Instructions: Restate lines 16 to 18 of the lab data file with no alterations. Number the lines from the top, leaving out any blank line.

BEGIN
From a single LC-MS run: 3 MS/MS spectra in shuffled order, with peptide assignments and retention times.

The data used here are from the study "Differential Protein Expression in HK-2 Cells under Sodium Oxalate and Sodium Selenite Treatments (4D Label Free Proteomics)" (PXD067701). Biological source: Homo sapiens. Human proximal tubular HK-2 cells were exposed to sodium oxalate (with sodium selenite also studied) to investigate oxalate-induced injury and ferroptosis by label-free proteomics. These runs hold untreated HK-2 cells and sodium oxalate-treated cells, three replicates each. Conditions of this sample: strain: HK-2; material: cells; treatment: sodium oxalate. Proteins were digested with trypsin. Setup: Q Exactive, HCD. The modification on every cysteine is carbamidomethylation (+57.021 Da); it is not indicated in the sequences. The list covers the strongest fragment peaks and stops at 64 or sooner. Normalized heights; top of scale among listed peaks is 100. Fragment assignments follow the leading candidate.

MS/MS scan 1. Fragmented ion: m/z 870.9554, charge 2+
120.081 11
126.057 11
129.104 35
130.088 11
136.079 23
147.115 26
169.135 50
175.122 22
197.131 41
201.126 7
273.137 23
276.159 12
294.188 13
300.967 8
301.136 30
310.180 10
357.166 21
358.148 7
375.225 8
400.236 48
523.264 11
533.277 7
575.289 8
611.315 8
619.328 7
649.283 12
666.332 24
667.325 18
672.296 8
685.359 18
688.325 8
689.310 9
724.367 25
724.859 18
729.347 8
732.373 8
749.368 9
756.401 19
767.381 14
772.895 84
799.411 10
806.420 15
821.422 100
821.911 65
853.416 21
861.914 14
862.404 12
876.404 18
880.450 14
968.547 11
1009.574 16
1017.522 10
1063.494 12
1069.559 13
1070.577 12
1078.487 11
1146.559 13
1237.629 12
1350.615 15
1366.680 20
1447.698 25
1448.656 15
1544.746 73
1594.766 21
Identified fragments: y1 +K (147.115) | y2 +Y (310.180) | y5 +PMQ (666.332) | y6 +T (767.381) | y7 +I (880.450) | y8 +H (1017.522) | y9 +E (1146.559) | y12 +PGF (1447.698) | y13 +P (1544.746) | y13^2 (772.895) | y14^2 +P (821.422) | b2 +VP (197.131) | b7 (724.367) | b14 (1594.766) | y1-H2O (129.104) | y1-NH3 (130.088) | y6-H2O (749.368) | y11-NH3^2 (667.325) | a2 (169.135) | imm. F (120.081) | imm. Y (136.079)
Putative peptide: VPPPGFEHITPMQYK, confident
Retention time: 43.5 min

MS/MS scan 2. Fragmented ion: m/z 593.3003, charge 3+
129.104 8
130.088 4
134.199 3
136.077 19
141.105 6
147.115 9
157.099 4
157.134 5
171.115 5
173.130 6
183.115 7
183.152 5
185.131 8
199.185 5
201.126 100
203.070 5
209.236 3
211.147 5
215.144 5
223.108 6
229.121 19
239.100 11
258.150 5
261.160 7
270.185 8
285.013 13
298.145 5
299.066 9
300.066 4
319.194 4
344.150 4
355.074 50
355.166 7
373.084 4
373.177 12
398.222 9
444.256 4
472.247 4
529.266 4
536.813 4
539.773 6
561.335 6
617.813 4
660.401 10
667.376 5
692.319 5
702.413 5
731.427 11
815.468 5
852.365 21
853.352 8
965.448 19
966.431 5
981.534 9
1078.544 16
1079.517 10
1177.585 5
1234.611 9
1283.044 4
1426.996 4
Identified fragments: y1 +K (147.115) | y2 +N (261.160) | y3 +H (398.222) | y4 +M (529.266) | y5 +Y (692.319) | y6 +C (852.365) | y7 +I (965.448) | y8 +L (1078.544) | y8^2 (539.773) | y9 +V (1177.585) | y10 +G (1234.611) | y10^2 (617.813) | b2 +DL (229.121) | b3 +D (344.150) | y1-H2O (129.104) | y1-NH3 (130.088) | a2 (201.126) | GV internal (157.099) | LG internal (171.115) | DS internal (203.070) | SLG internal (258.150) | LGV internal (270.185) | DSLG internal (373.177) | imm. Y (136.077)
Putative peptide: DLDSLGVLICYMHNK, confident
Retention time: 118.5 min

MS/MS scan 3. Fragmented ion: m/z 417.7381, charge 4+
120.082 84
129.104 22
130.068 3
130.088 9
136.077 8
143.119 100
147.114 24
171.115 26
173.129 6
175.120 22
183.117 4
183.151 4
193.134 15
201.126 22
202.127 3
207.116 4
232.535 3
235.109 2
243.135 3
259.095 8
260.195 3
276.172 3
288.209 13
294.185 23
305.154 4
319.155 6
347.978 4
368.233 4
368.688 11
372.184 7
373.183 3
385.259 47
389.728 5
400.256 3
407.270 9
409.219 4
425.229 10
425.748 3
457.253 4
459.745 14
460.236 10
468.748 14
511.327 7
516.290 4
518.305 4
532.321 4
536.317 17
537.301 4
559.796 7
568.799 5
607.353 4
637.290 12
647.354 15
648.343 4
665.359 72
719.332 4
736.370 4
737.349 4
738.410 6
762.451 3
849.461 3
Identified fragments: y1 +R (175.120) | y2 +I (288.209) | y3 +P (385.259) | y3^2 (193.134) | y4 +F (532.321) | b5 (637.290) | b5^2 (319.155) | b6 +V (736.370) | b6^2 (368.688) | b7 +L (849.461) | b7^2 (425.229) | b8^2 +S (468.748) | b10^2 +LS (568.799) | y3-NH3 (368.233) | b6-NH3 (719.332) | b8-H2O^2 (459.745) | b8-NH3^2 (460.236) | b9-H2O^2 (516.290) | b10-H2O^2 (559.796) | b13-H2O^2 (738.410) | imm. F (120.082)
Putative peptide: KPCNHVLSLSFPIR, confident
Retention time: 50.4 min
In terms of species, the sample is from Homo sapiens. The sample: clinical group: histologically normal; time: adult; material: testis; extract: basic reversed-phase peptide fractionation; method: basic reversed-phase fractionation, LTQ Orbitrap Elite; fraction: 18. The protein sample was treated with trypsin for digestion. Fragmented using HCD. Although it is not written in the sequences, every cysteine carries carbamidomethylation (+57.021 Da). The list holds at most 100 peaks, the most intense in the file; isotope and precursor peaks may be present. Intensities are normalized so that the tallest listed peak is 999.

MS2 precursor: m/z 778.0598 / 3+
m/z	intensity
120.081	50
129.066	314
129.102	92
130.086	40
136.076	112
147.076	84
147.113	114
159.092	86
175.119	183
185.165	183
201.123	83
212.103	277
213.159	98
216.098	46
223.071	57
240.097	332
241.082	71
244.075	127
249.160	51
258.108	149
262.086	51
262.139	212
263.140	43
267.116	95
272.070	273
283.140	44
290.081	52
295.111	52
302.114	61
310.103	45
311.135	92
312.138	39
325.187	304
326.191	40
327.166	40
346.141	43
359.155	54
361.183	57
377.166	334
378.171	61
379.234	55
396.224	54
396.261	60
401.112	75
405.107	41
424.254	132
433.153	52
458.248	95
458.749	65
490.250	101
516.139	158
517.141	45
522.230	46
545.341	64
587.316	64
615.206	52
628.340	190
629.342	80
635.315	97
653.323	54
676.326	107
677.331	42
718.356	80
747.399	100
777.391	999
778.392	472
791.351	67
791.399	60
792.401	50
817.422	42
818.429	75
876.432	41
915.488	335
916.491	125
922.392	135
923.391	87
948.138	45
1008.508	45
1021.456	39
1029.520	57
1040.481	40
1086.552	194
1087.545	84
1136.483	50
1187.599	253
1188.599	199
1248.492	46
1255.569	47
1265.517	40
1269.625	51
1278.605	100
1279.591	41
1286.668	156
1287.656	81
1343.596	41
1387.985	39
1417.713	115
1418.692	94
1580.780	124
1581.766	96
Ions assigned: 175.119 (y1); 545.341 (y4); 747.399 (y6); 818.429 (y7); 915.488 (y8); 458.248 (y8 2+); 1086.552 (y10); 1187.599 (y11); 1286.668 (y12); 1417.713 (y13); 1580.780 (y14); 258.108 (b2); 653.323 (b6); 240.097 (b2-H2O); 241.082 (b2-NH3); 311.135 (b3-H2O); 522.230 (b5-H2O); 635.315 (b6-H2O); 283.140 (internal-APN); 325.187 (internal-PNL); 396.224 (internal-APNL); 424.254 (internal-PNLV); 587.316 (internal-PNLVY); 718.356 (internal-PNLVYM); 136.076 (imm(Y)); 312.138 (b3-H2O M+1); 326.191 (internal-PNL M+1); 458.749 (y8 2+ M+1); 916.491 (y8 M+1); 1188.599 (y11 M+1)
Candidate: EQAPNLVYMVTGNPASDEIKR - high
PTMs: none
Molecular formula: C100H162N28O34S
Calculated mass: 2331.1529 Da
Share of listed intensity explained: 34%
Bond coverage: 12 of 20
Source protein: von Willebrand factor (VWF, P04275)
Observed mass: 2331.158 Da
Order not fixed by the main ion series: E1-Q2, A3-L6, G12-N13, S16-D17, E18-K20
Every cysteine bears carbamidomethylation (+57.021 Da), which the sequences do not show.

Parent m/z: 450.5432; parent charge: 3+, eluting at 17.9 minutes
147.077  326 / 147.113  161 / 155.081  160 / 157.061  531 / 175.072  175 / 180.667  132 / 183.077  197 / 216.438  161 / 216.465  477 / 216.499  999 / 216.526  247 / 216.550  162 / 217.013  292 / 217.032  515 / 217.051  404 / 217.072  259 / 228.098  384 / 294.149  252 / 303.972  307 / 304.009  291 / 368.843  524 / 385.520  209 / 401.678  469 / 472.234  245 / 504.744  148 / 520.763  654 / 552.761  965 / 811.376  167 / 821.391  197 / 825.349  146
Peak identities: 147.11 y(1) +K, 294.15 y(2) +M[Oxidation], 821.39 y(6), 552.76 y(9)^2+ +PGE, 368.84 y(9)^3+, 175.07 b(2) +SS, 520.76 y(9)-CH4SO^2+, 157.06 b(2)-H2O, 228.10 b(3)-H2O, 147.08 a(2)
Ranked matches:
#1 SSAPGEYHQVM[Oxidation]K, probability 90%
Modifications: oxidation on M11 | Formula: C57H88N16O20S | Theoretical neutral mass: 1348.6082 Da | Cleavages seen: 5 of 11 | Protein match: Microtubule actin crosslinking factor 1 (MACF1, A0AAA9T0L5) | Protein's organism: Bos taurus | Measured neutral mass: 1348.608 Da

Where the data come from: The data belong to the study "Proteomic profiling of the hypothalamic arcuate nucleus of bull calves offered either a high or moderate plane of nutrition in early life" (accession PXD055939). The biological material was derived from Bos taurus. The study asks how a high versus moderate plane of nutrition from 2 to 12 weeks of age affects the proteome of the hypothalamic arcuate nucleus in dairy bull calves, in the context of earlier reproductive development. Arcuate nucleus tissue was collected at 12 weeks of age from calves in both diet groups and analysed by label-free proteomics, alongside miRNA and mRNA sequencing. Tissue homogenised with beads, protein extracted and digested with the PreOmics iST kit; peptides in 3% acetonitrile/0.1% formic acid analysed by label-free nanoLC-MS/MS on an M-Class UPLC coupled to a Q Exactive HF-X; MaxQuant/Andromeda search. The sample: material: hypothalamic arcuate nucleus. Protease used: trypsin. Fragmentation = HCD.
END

294.188 13
300.967 8
301.136 30